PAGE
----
ICC Cricket World Cup 2011 / News
South Africa v West Indies, World Cup 2011, Delhi
Sammy laments not converting starts
February 25, 2011
Before West Indies' opening World Cup match against South Africa, Darren Sammy had said he wanted the cricket community of the Caribbean to wake up on Thursday morning and discover that their team had broken open the World Cup with a performance to remember. After the game at the Kotla on Thursday night, what they would see and read though, was a scorecard that reflected one more game had slipped away from his team's dangerously careless grasp.
A seven-wicket defeat to South Africa could have been expected, for Graeme Smith's gamblers had sent warning shots across the subcontinent after their performance on Thursday night, but Sammy spoke of how West Indies threw it all away. "We had guys getting starts and none of us carried on. That's where we lost out," he said. "At 41 overs, we were 201 and our allrounders were still there. We had [Kieron] Pollard, [Dwayne] Bravo and myself ... we could have got to 270."
Sammy admitted that getting to 222 was actually a bonus, "given that myself, Chris [Gayle] and Pollard didn't do what we were supposed to. If any of us would have done something ..." he said and trailed off. The possibility of people like Gayle and Pollard performing to their optimum is probably what Sammy hopes will keep keep the Caribbean fans waking up on cricket mornings with some optimism.
The Delhi wicket has always made stern demands on bowlers and West Indies had, Sammy said, already decided to bat first. "Before the match everyone was uncertain as to how the pitch would play but looking at it, we should have scored 270-plus on the wicket." West Indies, he said, could only have made a match of Thursday's game had they got into South Africa's middle order. "From what we had seen in their series against India, we didn't think their middle order looked too strong, they have quite a few young players." He said that while opportunities had been created, "AB [de Villiers] batted like a senior and took South Africa home."
There were four referrals in the West Indies innings, and barring one that went in favour of Darren Bravo in the opening over of the match, South Africa were at the winning end of all. Sammy, who managed to retain his humour at the end of what must have been a tough evening, stepped aside from stirring up trouble when asked about the UDRS Lite in operation at the World Cup without both Snicko and Hot Spot, though he did hint that there were some decisions he was not sure of even after the referrals. "I think it's a good addition to the World Cup. Less mistakes are likely to be made," he said and went on, with a laugh, "The decisions that were made [in the match] clearly showed us the ball was hitting the stumps". The laugh however was as good as him, saying the word, "Not" in his head. Sammy ended the debate with, "So there is nothing much I can say about that, it was just Hawk Eye for us."
There would have been much debate about whether West Indies could have played an extra specialist spinner in their left-armer Nikita Miller to give Sulieman Benn some company and the team another slow bowling option, for they are with the current combination far too dependent on the part-time spin of Gayle. Miller could have been included in the team had Darren Bravo been asked to keep wickets instead of Devon Smith, who replaced the injured Carlton Baugh in the squad. Sammy would have none of it, "The guys who are picked in the XI to bowl are capable of doing the job but you have to be consistent to exert the pressure ... I don't think we misread the pitch." He was asked whether he missed Miller and said that hypothetically, "who knows what he could have," before adding, "after I lost [Dwayne] Bravo, I surely did miss him."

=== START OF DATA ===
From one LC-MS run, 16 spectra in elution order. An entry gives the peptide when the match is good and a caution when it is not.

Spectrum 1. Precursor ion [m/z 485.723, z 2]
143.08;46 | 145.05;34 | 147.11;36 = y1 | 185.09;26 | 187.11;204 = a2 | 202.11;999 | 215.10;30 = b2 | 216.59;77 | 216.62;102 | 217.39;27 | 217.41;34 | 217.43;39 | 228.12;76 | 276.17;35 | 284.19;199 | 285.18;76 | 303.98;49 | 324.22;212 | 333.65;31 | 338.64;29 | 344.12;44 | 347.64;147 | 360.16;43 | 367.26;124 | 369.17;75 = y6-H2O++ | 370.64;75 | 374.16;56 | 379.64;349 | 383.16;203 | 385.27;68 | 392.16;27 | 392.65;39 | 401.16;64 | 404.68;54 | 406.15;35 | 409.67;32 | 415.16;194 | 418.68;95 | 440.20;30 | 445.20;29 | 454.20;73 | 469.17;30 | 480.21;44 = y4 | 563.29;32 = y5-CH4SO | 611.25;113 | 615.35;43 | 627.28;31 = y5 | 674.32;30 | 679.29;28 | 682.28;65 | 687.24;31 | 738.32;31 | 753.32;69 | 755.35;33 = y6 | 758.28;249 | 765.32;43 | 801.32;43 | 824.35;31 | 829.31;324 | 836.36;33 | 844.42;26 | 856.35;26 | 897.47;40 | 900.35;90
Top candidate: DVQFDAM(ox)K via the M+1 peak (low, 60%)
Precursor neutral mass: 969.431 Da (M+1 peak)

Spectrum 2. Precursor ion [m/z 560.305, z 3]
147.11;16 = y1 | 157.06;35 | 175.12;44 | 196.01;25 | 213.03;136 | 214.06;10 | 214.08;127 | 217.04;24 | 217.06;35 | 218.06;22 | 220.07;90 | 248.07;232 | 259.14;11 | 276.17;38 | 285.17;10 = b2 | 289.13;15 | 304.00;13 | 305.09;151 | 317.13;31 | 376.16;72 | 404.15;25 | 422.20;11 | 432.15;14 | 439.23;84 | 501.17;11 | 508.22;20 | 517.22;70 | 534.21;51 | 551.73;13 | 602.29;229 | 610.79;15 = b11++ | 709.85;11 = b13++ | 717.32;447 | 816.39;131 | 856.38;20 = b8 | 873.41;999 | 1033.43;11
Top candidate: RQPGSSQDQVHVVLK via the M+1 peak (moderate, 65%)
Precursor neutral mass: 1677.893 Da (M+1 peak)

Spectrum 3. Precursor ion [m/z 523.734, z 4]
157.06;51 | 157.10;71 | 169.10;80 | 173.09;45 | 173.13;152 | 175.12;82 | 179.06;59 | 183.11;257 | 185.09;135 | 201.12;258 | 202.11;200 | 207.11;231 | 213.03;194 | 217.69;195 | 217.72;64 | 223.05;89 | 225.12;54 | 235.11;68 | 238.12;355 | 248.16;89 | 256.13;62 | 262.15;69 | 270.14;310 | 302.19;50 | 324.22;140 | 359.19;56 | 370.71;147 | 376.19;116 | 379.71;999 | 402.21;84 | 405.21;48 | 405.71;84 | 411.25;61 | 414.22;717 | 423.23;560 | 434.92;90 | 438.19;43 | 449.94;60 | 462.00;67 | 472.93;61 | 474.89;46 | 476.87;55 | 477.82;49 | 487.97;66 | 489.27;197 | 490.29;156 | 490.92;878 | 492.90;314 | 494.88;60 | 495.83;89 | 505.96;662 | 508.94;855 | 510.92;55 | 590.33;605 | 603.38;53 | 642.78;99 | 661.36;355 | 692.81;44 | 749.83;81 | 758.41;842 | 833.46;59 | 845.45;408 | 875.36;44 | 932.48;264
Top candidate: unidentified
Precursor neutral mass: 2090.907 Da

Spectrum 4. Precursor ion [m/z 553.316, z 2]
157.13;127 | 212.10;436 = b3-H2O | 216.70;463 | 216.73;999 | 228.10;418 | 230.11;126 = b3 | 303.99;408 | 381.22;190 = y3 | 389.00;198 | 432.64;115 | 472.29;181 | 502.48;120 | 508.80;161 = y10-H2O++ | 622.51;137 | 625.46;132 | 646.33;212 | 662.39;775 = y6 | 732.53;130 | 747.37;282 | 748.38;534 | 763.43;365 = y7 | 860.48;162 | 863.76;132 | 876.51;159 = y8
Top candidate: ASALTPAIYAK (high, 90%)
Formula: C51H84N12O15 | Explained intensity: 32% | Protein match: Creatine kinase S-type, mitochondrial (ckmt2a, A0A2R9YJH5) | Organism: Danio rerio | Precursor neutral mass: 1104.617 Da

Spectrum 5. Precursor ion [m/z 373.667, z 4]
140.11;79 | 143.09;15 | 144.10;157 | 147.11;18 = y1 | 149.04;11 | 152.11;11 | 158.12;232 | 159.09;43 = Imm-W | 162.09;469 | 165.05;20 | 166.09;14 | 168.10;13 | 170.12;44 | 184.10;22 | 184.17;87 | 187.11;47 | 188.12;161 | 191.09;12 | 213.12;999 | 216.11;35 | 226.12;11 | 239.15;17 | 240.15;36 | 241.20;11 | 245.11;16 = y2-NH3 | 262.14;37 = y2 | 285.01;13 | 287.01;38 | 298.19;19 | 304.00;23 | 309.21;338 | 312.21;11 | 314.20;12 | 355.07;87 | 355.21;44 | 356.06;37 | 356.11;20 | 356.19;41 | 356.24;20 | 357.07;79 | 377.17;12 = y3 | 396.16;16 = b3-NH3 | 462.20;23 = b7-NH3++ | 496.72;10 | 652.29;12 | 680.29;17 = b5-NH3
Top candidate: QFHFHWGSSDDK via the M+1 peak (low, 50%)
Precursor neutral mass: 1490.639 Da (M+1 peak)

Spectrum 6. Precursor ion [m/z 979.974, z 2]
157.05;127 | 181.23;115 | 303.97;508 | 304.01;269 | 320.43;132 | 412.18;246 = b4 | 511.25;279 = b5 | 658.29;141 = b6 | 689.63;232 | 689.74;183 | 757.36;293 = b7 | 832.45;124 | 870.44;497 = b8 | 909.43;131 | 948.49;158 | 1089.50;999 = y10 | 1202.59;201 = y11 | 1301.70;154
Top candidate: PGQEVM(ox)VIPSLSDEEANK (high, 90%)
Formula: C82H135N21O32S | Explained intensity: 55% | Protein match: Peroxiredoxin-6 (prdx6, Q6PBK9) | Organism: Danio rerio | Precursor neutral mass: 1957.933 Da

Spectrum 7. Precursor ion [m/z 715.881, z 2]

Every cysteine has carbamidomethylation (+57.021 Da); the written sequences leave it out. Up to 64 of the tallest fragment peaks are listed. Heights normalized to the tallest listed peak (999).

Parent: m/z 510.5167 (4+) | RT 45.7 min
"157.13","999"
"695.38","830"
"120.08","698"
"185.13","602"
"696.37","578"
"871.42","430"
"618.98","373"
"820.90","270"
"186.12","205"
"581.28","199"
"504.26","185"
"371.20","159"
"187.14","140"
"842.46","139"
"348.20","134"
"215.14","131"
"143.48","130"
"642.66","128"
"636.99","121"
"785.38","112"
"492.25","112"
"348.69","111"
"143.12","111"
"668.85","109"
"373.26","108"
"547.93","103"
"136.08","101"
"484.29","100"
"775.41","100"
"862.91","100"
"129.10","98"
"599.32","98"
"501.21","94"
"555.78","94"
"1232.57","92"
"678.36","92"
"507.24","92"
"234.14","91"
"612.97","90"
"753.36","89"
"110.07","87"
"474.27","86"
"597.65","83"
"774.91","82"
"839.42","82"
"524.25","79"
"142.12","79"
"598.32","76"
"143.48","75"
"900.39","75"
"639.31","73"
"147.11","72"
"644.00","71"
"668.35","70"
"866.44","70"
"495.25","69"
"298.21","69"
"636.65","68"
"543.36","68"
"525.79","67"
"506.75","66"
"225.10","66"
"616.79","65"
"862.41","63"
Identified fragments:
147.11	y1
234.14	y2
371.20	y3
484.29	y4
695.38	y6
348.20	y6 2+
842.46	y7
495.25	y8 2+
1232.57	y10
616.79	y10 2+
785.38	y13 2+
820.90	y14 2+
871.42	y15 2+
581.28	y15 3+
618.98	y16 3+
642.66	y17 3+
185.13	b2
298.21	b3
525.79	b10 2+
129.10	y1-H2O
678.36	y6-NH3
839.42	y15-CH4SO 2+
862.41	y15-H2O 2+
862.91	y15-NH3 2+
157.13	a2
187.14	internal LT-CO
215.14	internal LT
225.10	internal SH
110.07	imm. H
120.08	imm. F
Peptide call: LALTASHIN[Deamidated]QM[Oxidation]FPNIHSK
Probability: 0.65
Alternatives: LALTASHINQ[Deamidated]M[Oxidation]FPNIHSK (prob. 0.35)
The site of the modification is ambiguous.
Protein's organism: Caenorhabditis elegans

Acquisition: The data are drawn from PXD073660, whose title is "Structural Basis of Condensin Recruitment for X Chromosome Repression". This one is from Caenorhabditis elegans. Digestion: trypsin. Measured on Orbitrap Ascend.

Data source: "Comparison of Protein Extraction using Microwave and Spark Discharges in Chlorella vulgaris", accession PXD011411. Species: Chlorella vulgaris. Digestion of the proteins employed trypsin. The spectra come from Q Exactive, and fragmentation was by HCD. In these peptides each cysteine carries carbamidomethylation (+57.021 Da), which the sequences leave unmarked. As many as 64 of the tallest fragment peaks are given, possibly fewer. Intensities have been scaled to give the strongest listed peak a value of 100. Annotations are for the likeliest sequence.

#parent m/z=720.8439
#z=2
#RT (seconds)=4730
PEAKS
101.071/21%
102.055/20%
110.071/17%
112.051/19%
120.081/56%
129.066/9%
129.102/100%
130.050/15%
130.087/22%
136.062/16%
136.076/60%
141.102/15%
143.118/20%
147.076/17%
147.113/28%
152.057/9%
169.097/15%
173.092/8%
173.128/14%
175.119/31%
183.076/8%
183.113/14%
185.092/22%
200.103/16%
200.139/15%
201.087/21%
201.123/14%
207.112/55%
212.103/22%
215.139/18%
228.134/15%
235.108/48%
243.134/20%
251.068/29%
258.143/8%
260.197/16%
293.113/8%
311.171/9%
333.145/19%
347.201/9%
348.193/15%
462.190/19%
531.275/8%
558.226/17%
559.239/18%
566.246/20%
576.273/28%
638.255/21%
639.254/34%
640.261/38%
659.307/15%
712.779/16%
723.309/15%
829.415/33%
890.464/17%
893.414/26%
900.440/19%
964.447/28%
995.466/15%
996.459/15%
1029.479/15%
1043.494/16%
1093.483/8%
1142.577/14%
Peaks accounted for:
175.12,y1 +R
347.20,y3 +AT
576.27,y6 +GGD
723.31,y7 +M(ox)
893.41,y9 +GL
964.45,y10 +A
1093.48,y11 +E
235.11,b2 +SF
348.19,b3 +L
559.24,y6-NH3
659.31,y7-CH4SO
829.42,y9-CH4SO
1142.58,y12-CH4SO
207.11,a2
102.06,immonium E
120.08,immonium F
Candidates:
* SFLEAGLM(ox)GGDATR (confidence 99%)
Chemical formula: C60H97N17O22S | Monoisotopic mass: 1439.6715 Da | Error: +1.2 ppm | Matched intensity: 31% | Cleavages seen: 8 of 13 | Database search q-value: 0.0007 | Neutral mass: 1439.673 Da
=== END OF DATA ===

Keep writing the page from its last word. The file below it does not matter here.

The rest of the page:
Dwayne Bravo's injury and West Indies' defeat may have distracted attention from the Darren Bravo innings, but Sammy's assessment of his No. 3's 73 was measured. At the start he said, "Darren is a very confident young player, most people compare him to Brian [Lara]. He really looks like Brian. He is a good asset for us. From the time he has made his debut he has batted well for us and I hope he continues." When asked about Darren Bravo's progress in his brief international career, Sammy said, "He played really well in Sri Lanka; all I would say is that when he gets to fifty, he must try to convert it to a hundred, which I am sure he will do."
West Indies' next match is against Netherlands in Delhi on February 28.
© ESPN EMEA Ltd.
- Kamran helps Lahore Whites to top, Karachi Whites also win
- Tripathi's 78-ball 106 in vain as Delhi down Maharashtra by an innings
- Hathurusingha in line for Sri Lanka coach job
- Shardul Thakur trips up Andhra; Jagadeesan, Yo Mahesh tons give TN first-innings lead
- Samson hits third ton in a row, Kerala set Saurashtra 405 target
The memoirs of a fan who has seen the excellence and the excesses of the country's cricket
England's selectors have delivered a couple of surprises with their Ashes picks
Over the years, batsmen have lost their wickets in strange ways. Here's a collection of those dismissals
1992 An impressive debut ton from India's Pravin Amre could not stop South Africa's first home Test for 22 years ending in a bore-draw at Durban
Eleven batsmen who overcame injury to make their mark on a game